Dr Ludwig Dubois researches the use of immunotherapy to fight cancer

Wake up, immune system!!

He knows for sure that they are on the right track. They first saw it in mice, then in a small group of patients with advanced cancer, and now they are about to give a larger group of patients the new, experimental treatment. Because there must be something to it. Something that left 75% of the mice tumour-free for 150 days after the treatment. Something that prevents two of the six patients with advanced cancer from getting sicker for two years. Dr Ludwig Dubois and his colleagues are researching the use of a combination of radiation and immunotherapy to fight cancer. “Cancer can grow in humans or animals because the immune system no longer recognises cell mutations. We actually give the immune system a good wake-up call: go and do what you are meant to do.”

The treatment as a car

Immunotherapy comes in many forms. Ludwig Dubois and his colleagues use a specific molecule (I.e. an immunocytokine based on Interleukin-2). This molecule gives the immune system a big boost after it has been delivered directly to the tumour through the patient’s blood. In combination with a single dose of radiation, this therapy appears to be very effective. Especially if this is also done in combination with yet another molecule that counteracts the suppression of the immune system—the immune checkpoint inhibitors. Dubois: “We compare it to a car on a downhill slope. Irradiation is the GPS, the immunotherapy is pushing the gas pedal and the immune checkpoint inhibitors take the foot off the brake pedal.”

Surprisingly good results

To their own surprise, the initial results in mice (even without the inhibitors) were spectacular. “Mice with a tumour recovered completely in 75% of the cases and they were still cancer free another 150 days thereafter. When they were subsequently injected with tumour cells again, the immune system in most cases recognised the cancer and cleared it out spontaneously. So, you actually train the organism to clear out the same cancer in the future as well.” And what about metastases, which are sometimes not even detected? “Twenty per cent of the metastases were also eradicated long term in our mouse model, without them being irradiated.”

What is that, a mouse model?

A mouse model, in layman’s terms, is a mouse that has been specifically bred for animal testing, with certain genetic traits and a susceptibility to a certain type of disease (in this case a tumour). Sensitivity to this specific immunotherapy is also developed in these mice. “The Interleukin-2 variant that we use only works in mice and in humans.” The reason that Dubois cannot do research without animal testing is the fact that an immune system cannot yet be fully replicated in the lab.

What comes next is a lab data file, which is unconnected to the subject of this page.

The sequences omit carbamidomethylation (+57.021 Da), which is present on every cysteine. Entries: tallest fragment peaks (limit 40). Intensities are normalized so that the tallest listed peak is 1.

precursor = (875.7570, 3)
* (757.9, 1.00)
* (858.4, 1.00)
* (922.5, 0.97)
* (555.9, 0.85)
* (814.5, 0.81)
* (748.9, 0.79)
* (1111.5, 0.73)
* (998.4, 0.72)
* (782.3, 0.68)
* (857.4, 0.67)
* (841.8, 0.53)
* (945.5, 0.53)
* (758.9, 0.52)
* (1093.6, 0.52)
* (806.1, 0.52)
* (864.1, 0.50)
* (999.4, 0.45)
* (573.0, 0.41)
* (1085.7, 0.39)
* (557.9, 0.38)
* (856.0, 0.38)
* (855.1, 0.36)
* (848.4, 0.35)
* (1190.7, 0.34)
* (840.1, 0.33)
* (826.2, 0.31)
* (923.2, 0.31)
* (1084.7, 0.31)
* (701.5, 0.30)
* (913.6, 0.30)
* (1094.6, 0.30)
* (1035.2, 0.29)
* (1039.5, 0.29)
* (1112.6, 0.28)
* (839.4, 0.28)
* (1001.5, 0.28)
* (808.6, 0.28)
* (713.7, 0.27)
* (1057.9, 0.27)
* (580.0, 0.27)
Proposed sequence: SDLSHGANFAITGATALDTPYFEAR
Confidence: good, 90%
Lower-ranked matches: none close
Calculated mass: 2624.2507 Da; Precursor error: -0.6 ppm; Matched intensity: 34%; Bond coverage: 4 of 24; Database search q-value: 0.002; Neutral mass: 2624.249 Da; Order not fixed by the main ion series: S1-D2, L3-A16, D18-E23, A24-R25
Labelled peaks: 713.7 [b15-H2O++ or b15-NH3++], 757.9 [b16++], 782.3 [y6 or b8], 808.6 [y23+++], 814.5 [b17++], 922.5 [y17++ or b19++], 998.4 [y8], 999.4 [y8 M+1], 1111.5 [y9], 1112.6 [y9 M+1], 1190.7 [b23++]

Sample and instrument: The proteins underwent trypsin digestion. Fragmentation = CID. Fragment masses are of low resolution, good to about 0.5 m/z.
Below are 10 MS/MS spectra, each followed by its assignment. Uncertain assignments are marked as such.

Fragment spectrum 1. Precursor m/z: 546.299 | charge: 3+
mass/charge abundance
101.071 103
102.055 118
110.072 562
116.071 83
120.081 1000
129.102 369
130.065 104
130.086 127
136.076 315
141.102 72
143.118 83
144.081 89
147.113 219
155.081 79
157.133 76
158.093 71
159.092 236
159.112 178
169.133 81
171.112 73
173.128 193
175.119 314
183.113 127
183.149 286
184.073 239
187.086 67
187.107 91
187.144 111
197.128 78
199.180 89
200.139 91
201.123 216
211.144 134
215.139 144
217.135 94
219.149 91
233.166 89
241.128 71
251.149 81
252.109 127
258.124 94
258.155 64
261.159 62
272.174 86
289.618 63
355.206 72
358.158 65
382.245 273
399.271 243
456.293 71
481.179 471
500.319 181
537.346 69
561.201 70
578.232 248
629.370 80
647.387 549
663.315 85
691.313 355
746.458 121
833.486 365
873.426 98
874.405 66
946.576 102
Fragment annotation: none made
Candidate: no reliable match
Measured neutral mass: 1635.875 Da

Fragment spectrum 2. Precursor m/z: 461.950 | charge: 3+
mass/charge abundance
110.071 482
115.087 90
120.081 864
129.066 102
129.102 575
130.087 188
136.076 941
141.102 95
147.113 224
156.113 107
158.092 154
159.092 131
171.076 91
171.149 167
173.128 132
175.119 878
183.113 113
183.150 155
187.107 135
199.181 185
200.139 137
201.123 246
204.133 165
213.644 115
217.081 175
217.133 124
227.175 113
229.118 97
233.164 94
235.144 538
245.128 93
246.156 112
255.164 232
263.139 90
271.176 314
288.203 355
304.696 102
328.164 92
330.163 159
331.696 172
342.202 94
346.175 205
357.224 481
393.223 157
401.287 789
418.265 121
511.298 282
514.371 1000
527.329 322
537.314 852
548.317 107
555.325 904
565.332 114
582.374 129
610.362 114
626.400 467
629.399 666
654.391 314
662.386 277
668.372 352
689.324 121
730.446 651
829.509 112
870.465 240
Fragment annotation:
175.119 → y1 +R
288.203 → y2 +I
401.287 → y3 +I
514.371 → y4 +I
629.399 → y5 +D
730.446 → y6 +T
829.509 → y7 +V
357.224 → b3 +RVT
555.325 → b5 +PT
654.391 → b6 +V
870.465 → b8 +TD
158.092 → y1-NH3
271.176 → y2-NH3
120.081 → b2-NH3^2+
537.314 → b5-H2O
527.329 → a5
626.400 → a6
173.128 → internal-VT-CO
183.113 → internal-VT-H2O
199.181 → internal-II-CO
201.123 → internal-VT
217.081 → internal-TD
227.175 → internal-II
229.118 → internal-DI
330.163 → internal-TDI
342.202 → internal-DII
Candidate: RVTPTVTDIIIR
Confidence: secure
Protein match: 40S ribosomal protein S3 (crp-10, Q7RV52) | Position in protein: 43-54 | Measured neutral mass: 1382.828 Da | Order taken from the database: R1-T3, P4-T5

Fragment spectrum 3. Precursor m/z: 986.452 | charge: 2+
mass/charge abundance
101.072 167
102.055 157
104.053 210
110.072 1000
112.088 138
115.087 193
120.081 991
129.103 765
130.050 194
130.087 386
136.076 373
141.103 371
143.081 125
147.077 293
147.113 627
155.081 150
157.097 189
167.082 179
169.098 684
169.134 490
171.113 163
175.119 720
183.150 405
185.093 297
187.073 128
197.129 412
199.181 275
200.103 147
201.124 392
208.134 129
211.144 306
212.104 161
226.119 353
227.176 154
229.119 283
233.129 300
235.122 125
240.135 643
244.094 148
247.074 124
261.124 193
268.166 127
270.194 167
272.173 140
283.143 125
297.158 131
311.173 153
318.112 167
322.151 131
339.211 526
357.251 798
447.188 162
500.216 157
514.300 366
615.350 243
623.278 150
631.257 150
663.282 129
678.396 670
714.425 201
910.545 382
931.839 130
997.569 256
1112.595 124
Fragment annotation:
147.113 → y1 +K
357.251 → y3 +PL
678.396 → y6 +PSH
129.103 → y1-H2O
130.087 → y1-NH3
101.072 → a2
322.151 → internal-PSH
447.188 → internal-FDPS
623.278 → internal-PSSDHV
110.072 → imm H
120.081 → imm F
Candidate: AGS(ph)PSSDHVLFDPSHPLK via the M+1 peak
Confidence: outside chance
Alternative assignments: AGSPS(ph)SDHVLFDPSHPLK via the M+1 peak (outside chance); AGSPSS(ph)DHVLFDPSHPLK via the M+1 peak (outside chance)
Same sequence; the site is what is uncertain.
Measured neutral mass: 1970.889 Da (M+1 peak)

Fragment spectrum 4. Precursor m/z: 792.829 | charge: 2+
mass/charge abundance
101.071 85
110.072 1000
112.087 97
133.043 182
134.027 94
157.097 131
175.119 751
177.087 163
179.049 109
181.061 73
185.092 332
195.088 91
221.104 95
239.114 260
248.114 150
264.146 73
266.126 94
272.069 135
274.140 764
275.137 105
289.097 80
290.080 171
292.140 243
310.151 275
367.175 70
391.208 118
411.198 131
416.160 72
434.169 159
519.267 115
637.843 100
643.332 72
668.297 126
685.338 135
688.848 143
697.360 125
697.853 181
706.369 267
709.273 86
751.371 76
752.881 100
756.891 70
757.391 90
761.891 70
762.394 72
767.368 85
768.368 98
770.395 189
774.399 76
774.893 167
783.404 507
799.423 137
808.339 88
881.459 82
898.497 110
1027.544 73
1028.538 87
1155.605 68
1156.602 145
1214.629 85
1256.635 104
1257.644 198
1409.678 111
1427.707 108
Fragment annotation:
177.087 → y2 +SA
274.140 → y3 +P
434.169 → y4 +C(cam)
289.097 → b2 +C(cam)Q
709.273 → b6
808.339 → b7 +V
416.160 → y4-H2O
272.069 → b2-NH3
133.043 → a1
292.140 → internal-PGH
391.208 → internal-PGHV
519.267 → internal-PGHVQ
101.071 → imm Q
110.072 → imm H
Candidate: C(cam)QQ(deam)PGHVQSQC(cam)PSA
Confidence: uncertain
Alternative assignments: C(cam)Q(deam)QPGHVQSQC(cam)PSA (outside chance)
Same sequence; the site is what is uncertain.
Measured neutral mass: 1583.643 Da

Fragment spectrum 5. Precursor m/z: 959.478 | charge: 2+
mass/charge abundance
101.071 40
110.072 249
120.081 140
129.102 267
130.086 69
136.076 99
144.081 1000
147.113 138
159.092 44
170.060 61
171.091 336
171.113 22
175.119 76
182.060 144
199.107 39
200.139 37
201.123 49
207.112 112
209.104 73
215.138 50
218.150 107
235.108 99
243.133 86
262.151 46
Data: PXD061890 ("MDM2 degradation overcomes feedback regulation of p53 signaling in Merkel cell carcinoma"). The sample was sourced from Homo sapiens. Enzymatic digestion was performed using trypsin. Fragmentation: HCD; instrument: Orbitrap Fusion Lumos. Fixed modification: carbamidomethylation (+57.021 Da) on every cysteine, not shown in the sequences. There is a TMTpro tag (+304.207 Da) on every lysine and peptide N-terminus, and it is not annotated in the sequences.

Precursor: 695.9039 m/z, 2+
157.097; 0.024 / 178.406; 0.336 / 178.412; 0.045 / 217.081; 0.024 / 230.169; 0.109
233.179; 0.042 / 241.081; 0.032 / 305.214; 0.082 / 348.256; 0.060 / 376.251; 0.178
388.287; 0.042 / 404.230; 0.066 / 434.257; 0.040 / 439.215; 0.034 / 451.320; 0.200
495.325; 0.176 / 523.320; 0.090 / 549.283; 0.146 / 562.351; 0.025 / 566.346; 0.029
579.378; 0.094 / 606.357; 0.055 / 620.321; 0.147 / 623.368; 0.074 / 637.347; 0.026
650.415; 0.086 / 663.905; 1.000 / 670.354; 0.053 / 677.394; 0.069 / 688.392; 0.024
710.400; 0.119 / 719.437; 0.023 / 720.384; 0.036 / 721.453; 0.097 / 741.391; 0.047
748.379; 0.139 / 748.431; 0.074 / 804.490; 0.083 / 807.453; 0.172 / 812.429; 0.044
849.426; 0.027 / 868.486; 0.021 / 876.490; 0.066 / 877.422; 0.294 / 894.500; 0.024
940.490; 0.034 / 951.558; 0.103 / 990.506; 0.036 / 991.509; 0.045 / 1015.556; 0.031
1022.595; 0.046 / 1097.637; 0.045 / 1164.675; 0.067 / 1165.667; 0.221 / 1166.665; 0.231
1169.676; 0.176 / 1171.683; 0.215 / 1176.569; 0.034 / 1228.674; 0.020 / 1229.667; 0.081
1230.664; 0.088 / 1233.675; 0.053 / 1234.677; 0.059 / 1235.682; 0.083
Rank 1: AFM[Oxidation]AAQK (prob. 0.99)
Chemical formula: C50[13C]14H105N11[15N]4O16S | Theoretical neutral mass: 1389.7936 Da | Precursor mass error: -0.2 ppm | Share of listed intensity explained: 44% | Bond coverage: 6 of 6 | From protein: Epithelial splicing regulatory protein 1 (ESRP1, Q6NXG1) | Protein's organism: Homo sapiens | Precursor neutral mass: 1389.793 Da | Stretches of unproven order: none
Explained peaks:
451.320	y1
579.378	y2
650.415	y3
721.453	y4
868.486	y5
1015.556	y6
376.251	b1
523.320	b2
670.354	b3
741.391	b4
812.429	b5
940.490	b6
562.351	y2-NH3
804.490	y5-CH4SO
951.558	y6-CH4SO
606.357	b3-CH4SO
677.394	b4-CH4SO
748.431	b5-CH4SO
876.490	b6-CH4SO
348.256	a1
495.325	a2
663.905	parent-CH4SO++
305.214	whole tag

Maastricht is also looking for alternatives

They are working very hard on this, also in Maastricht. “Of all the mice used for research, we freeze the spleen and lymph nodes, which is actually the immune system. We try to cultivate these cells in vitro, in a petri dish. After this, we can add cancer cells, possibly along with another drug and then measure the response. In the future, we think that we will also be able to screen for whether a patient would respond well to a certain therapy or would be resistant, which appears to be the case for many types of chemotherapy.”

Necessity and ethics are paramount

Replacement is therefore still in the distant future for this type of research, but reduction and refinement have long been a daily practice. “In the 17 years that I’ve been doing this work, I’ve always considered every test very strictly: are lab animals really needed and what is the minimum number that we need? Every experiment is ethically reviewed and I wouldn't want it to be any different. It must be necessary. You really have to come up with good arguments and a solid foundation, as well as why an alternative is not yet viable for you. That process has become much more laborious in the past 17 years and I’m happy to accept the bureaucracy that’s involved. If that substantiation is there and patients can possibly be helped with it in the future, I find it acceptable—even when it comes to larger animals, such as goats or dogs. The day that the scientific community can create an immune system without lab animals, I’ll sign up immediately. But we’re not there yet.”

The next follow-up study

First, the METC medical ethics review committee (Medisch Ethische Toetsings Commissie) must approve the study of 100 patients with non-small cell lung cancer and a maximum of five metastases, after which it can be conducted in various European institutions. Their primary tumour will be irradiated in combination with the two therapies that press the gas pedal of the immune system and release the brake. And all there is left to do is just hope that the car will cruise to its destination like a charm.

Dr Ludwig Dubois works together with Prof. Philippe Lambin and their team is affiliated with the UM research school GROW, where the cancer research is based. For the study in 100 patients spread across various European research institutes (the phase 2 study), they received a 6.5 million euro grant from the European Commission.